Well, so I was, and my only worry now is whether or not Radio 4's constituency was ready for anything so moving. Nor will my producer, Andrew Johnston, mind my saying that I was excellent against the odds - which included his idea of how the show should be, together with his habit of interrupting me to talk about himself.
'This breaks my heart,' I said, as, wired for sound, we strolled through Ibiza Town. 'This is where my baby and I . . .'
'It reminds me of a time,' he said, 'when Julie and I . . .'
I had to put a stop to this. A lot of little old ladies hadn't paid their licence fees to hear him maunder on about his love life. They wanted to know whether, without my baby, I'd be welcome in the music bars; whether I could repeat the experience of 1968, when, after we'd got on one - an E, if memory serves - it had seemed to me that Dummett's argument for God was irrefutable. I asked young Andrew from Radio 4 if he was familiar with it.
'Of course,' he said.
'I'll rehearse it anyway,' I said. 'We know there is value (cruelty is wrong, my baby is, obviously, lovelier than yours, etc) as surely as we know that this is a stone and that is a lizard. However, value, unlike stones and lizards, isn't part of the world. Someone must have put it there, and this could only be God. My baby, incidentally, being cold-blooded, with hard, unblinking eyes, had a natural affinity with reptiles - with snakes and lizards and so forth.'
'Really?' young Andrew said. 'Julie, on the other hand . . .'
'Stuff that,' I said.
An even greater problem was his idea of how the show should be. I had imagined the prevailing tone ranging from the merely tender to the frankly tragic, with, as a subtext, a few remarks against stroppy documentary-makers who call themselves Magenta, wear bovver boots and menacing shades and blether on about the Balearic beat, quite ignoring the fact that there are parts of the island which are still delightfully British: where all the girls look like Sally Gunnell and pool comedians do humorous dives and wear a shark fin. Young Andrew from Radio 4, however, thought the programme should be funny.
'Wearing your trousers from Peter Jones,' he said, 'and without your baby, you should attend a full-moon rave at Ku. 'Word up] I'm on one here.' You'd be thrown out; forced, later, to reflect that without her you're nothing.'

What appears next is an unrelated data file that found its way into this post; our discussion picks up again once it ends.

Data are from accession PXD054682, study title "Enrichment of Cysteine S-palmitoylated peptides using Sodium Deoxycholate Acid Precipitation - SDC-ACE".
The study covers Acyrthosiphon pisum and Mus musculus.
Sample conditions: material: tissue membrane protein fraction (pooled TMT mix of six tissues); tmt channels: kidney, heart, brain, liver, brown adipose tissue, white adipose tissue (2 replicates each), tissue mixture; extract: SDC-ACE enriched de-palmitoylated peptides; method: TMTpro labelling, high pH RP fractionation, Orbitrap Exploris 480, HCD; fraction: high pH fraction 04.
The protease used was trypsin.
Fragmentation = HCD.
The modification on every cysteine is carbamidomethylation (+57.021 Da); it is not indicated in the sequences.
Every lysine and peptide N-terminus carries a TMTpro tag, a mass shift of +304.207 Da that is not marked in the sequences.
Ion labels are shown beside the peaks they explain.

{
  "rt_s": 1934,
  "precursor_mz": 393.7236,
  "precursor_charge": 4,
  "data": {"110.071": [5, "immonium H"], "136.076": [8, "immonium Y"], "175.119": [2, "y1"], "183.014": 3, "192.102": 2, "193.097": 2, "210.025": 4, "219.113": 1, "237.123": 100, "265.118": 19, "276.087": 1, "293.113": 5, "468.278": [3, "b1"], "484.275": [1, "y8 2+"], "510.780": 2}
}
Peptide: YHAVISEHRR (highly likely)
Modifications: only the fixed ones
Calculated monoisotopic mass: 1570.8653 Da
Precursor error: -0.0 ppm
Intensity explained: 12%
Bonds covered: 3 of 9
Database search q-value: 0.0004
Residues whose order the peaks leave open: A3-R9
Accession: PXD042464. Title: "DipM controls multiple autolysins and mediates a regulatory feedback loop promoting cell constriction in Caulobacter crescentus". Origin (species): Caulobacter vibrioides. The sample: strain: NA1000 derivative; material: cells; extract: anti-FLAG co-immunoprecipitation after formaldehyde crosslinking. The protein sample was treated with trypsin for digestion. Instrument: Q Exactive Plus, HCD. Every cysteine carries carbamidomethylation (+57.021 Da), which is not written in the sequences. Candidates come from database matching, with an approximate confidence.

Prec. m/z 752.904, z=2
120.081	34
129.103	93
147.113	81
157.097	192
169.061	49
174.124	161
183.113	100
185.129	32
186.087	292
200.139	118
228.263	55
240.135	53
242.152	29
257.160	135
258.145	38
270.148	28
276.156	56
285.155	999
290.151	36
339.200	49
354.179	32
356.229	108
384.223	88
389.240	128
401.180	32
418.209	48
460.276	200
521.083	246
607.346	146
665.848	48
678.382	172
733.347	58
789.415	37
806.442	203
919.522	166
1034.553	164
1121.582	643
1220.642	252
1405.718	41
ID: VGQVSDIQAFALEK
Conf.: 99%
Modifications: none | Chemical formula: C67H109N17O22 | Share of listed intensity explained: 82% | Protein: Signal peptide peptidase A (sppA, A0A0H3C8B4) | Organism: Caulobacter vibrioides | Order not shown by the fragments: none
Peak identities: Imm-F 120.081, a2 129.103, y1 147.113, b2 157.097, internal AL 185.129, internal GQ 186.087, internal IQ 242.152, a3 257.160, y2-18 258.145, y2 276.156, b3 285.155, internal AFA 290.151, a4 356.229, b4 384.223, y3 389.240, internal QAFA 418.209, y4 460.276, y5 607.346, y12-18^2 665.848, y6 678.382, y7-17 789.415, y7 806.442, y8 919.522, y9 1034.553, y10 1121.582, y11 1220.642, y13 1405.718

He was forgetting my friend Tanit the Island God - the heavy centre of the in-
set, a stone nude black man who pads around Ibiza Town, with his personal drumsticks accompanying the music in his head.
'Once I've palled up with Tanit the Island God, they'll be paying me to visit Ku,' I said.
'Let's talk to him,' said young Andrew from Radio 4. I was staggered. 'You don't talk to him]' I said. 'You don't breeze up to him and start a conversation, any more than you would with the Queen - though once my friend Craig Brown did exactly that. He approached her at a garden party, showed her a hole in his trousers and told her a joke involving familiarity with Ezra Pound.'
'Where do we find him, this Tanit the Island God?'
'He has the divine attribute,' I said, 'of being everywhere at once. He'll show himself when he wants to.'
'He sounds like a right bozo,' said young Andrew from Radio 4. 'I expect he's having a short break in the Dordogne - drowning himself in St Emilion '88 and the continuous, semi-educated burble of Spectator readers en vacances. 'Argue you me this, Gaston. Since we must die, why do we live first?' '
Never mind. He'd be looking very silly in a moment; more accurately, in six hours - the time it would take him, he said, to do his hair and apply his make-up before we attended the full-moon rave at Ku.
This allowed me, while he lay in a shuttered room with a salad on his face, to ghost around Ibiza Town, recording with a hand-held mike the regretful soliloquies I judged appropriate to the show. 'The experience of nothingness is always with us. Sartre, was it? L'etre et le Neant? When I enter a cafe expecting to see Pierre and Pierre isn't there, the cafe reflects the absence of Pierre.
'So, this cafe reflects my baby's absence - here, where, for a brief moment, her arms danced in triumph in the air and she was unconquerable. Now she shops and cooks and lives with a provincial . . .'
I couldn't go on; I'd taken too much out of myself. Squinting with grief, I fielded young Andrew from Radio 4 and took him to the airport, where we saw Tanit the Island God, carrying his golf clubs.
'I'm off to the Algarve,' he said, 'to stay with my friends the Patersons. I'd considered the Dordogne, but I prefer to holiday where all the girls look like Sally Gunnell. Nice trousers, those. Care to join me?'
'I certainly would.'
'Who's your friend?'
'Young Andrew from Radio 4.'
'His trousers appear to have been bought at Diesel, if not in Italy. He'll not be welcome in the Algarve.'
We left young Andrew at the airport, indulging in mawkish reminiscence about his Julie.
Duff Hart-Davis returns next week.Reuse content